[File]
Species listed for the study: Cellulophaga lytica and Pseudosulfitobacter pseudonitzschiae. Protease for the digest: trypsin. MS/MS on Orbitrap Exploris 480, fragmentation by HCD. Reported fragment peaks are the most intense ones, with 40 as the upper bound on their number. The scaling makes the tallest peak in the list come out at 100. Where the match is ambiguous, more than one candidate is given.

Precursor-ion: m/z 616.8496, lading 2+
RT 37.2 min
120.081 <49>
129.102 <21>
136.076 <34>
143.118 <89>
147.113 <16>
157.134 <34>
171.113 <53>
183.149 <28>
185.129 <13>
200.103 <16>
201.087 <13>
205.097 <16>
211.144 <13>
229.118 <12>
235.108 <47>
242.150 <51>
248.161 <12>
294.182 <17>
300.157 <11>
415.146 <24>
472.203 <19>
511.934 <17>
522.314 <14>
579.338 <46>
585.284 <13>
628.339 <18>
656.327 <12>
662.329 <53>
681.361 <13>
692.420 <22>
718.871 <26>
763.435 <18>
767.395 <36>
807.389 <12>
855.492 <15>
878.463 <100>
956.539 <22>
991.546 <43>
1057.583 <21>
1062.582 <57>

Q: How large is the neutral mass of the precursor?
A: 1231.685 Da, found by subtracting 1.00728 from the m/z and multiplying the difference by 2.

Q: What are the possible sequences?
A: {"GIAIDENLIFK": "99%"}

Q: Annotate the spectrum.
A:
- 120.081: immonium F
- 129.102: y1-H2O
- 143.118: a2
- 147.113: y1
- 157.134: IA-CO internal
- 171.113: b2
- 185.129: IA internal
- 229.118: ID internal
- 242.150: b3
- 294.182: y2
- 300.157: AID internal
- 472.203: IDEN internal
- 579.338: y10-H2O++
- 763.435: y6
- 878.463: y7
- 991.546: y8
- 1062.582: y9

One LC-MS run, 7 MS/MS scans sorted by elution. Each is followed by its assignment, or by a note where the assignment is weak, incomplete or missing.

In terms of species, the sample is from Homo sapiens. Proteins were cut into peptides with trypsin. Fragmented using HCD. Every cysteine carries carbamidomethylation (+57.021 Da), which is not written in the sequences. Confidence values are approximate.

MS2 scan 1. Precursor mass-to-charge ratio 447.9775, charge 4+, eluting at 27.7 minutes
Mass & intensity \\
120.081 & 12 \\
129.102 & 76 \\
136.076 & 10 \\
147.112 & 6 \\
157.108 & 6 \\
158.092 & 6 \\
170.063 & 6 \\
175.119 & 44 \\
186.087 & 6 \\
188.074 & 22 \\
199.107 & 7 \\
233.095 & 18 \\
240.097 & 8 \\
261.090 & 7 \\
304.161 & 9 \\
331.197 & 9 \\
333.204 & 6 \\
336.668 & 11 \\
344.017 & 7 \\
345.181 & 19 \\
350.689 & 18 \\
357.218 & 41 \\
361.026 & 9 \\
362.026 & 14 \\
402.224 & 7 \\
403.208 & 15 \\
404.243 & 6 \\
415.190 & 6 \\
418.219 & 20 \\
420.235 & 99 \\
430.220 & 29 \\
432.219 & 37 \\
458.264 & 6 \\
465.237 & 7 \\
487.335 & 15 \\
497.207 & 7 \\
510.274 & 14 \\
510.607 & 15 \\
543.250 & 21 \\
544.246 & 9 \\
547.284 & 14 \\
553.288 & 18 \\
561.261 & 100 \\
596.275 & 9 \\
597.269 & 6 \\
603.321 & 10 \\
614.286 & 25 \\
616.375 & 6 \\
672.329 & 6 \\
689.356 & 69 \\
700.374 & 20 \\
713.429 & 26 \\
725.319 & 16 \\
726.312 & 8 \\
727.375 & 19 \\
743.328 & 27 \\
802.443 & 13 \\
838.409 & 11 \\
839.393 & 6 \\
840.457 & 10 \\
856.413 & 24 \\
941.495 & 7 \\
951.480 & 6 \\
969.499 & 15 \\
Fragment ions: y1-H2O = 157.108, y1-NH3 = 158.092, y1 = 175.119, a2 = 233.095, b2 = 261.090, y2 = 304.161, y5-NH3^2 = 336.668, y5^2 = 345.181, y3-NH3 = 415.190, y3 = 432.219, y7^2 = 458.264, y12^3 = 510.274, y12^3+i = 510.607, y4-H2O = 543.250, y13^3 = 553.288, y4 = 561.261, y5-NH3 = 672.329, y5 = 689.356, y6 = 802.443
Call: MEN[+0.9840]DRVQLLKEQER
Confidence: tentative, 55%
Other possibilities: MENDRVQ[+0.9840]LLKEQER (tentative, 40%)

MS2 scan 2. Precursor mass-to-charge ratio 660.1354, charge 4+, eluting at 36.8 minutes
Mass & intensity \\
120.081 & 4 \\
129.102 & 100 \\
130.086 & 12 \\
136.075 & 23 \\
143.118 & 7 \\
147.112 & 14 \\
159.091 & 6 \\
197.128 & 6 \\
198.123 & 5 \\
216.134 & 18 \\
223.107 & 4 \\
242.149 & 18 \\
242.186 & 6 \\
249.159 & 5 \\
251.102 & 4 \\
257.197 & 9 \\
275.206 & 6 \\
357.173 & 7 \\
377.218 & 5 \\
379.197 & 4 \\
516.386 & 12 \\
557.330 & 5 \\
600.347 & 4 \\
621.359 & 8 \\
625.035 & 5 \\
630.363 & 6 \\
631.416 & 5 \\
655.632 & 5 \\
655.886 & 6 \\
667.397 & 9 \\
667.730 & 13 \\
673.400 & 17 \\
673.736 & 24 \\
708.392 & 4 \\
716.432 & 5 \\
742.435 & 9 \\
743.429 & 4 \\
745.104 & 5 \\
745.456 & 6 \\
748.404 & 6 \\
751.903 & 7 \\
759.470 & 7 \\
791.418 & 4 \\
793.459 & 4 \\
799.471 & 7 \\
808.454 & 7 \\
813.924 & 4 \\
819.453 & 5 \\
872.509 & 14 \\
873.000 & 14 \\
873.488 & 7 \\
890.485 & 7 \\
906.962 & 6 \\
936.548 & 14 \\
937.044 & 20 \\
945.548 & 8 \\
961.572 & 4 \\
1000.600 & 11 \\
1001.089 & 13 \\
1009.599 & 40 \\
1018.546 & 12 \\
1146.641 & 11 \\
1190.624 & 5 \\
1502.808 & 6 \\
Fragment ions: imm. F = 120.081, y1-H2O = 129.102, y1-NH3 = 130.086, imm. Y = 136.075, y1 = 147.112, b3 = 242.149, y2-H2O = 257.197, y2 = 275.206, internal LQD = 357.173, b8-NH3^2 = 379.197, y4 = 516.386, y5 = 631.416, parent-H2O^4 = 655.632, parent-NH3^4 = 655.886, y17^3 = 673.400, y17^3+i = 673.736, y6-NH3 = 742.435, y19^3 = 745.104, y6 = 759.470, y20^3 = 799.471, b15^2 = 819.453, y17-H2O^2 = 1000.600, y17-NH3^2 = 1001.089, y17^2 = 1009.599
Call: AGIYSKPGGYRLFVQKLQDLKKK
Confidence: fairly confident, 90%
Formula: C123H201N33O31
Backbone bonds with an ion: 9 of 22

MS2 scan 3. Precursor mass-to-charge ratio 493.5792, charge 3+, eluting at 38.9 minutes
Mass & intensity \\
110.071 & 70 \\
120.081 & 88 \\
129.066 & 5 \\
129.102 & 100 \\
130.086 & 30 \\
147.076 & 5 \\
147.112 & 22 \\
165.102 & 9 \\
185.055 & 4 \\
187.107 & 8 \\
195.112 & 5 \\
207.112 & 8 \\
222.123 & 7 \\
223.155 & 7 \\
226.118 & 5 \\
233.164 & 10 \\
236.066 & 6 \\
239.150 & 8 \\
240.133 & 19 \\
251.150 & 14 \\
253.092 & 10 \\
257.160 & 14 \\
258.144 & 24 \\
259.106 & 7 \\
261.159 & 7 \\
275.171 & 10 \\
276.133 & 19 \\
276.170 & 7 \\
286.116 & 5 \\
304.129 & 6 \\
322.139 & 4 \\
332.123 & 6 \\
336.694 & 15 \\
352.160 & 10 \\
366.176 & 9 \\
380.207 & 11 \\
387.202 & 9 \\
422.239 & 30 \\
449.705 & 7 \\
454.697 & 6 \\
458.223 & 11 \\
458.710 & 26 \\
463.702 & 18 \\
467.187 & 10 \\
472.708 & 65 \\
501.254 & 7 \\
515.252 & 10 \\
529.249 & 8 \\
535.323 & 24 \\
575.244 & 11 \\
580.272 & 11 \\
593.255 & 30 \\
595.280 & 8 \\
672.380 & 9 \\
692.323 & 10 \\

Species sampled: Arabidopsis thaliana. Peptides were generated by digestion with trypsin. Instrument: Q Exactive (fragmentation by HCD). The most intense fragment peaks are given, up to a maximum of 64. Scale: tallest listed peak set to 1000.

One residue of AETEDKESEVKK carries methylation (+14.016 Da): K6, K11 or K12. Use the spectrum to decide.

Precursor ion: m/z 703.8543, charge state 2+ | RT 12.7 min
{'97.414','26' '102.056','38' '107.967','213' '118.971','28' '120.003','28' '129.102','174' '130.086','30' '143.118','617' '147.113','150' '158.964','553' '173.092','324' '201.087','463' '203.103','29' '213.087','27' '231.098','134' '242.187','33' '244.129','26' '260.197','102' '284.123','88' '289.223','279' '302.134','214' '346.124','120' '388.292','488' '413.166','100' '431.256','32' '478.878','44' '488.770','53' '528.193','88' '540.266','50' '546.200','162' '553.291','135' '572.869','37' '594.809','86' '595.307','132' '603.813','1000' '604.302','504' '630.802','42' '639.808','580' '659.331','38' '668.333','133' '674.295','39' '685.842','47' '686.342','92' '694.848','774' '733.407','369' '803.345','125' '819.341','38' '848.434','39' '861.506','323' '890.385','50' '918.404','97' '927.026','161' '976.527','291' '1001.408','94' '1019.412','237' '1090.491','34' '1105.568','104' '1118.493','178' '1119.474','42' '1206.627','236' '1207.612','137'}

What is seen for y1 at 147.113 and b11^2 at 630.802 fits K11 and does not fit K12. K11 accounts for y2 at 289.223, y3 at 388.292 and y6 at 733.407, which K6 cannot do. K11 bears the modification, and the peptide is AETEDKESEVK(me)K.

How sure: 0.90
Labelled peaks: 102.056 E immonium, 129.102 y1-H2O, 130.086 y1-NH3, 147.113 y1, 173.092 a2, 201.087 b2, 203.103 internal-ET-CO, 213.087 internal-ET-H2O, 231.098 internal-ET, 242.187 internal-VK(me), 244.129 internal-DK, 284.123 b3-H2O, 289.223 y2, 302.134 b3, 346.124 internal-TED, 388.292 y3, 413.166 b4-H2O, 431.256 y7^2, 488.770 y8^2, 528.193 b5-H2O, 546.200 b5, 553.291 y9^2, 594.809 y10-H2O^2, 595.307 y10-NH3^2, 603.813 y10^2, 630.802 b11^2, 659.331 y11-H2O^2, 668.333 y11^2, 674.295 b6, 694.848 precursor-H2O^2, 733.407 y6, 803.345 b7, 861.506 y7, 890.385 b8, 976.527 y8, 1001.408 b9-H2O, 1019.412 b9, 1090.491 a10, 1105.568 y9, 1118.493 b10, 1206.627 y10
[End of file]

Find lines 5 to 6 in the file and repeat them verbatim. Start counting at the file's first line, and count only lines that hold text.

129.102 <21>
136.076 <34>